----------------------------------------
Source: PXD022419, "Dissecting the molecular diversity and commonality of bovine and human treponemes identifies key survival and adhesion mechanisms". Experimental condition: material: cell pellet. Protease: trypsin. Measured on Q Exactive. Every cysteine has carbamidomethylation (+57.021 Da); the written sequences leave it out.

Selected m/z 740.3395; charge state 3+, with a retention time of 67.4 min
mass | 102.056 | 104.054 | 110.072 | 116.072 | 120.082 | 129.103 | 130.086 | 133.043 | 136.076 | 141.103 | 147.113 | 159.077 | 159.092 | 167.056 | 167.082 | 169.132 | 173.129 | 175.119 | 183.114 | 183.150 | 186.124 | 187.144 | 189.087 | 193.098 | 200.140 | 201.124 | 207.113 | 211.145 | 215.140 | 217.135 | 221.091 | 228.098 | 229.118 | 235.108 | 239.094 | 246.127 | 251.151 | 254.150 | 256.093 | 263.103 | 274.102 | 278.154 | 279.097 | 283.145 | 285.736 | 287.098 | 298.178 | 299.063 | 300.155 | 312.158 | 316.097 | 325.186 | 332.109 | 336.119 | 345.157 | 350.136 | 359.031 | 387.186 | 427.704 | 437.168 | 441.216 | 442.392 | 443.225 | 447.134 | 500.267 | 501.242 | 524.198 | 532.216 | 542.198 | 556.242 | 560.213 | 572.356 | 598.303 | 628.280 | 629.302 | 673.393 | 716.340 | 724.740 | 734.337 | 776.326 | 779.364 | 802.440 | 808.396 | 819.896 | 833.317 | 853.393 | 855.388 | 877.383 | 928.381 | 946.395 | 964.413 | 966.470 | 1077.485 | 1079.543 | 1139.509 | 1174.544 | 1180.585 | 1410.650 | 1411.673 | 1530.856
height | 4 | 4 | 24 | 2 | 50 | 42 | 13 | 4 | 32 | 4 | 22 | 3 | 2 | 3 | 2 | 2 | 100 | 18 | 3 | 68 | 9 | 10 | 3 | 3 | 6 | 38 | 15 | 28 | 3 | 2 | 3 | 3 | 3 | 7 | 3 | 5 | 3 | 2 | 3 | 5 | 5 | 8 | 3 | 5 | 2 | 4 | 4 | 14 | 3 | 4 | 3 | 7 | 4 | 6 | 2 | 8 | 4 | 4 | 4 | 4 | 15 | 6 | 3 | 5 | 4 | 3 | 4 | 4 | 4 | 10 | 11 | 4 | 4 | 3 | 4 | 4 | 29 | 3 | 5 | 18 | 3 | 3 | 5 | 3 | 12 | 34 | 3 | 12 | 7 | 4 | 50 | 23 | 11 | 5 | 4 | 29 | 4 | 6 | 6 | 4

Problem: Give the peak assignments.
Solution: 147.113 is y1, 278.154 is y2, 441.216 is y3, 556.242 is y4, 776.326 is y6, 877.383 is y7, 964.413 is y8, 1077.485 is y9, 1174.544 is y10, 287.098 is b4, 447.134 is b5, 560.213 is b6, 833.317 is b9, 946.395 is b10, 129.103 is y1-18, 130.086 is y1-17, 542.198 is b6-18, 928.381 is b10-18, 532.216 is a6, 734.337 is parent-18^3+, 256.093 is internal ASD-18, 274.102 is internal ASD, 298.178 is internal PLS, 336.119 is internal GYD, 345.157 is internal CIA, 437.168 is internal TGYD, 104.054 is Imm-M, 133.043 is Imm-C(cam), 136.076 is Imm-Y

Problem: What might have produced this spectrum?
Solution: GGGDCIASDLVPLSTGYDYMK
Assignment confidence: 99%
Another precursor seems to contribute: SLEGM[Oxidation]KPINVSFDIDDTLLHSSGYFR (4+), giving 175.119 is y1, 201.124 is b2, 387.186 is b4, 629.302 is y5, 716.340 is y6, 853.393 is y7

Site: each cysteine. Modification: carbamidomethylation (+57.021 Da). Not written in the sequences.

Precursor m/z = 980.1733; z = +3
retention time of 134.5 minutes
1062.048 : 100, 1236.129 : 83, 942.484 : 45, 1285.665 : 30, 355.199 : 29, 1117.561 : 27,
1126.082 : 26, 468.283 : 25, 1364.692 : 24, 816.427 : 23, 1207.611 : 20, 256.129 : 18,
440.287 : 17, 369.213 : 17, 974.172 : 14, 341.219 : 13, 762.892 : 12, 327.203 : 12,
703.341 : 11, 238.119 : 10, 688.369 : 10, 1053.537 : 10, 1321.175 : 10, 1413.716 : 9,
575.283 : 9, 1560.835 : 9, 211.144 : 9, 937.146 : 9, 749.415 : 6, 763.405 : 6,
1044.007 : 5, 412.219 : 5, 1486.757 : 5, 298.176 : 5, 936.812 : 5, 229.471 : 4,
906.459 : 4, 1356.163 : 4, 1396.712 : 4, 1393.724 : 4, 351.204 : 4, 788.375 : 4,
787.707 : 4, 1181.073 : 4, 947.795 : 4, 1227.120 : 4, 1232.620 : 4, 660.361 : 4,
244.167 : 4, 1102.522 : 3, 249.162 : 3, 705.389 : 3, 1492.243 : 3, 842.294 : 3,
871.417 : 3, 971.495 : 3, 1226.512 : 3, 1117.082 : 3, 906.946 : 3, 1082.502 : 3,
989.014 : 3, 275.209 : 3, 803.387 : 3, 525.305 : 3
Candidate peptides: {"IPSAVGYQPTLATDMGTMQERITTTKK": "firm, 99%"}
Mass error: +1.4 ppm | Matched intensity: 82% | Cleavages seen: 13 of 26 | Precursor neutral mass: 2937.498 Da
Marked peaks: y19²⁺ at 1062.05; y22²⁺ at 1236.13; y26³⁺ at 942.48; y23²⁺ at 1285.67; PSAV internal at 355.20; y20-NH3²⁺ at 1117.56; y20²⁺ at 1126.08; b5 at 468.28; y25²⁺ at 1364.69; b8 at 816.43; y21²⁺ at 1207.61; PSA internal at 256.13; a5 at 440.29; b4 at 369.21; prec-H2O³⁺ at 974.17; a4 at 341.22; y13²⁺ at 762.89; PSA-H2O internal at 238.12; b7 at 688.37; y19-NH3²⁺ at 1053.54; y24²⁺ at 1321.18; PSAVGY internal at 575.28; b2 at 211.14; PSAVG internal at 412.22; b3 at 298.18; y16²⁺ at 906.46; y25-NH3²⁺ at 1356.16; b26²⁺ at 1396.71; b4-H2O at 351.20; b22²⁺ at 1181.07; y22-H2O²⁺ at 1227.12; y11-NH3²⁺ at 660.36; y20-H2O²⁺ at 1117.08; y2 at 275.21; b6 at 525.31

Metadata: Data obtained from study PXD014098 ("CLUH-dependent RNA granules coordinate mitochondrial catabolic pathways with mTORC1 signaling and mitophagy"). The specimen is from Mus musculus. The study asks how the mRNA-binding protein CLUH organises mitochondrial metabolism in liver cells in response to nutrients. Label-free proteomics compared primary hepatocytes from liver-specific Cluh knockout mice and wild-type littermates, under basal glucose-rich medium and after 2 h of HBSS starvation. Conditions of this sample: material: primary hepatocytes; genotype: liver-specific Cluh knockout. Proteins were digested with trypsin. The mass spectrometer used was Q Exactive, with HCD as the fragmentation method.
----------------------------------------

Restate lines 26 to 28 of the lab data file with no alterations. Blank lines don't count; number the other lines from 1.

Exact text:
Mass error: +1.4 ppm | Matched intensity: 82% | Cleavages seen: 13 of 26 | Precursor neutral mass: 2937.498 Da
Marked peaks: y19²⁺ at 1062.05; y22²⁺ at 1236.13; y26³⁺ at 942.48; y23²⁺ at 1285.67; PSAV internal at 355.20; y20-NH3²⁺ at 1117.56; y20²⁺ at 1126.08; b5 at 468.28; y25²⁺ at 1364.69; b8 at 816.43; y21²⁺ at 1207.61; PSA internal at 256.13; a5 at 440.29; b4 at 369.21; prec-H2O³⁺ at 974.17; a4 at 341.22; y13²⁺ at 762.89; PSA-H2O internal at 238.12; b7 at 688.37; y19-NH3²⁺ at 1053.54; y24²⁺ at 1321.18; PSAVGY internal at 575.28; b2 at 211.14; PSAVG internal at 412.22; b3 at 298.18; y16²⁺ at 906.46; y25-NH3²⁺ at 1356.16; b26²⁺ at 1396.71; b4-H2O at 351.20; b22²⁺ at 1181.07; y22-H2O²⁺ at 1227.12; y11-NH3²⁺ at 660.36; y20-H2O²⁺ at 1117.08; y2 at 275.21; b6 at 525.31

Metadata: Data obtained from study PXD014098 ("CLUH-dependent RNA granules coordinate mitochondrial catabolic pathways with mTORC1 signaling and mitophagy"). The specimen is from Mus musculus. The study asks how the mRNA-binding protein CLUH organises mitochondrial metabolism in liver cells in response to nutrients. Label-free proteomics compared primary hepatocytes from liver-specific Cluh knockout mice and wild-type littermates, under basal glucose-rich medium and after 2 h of HBSS starvation. Conditions of this sample: material: primary hepatocytes; genotype: liver-specific Cluh knockout. Proteins were digested with trypsin. The mass spectrometer used was Q Exactive, with HCD as the fragmentation method.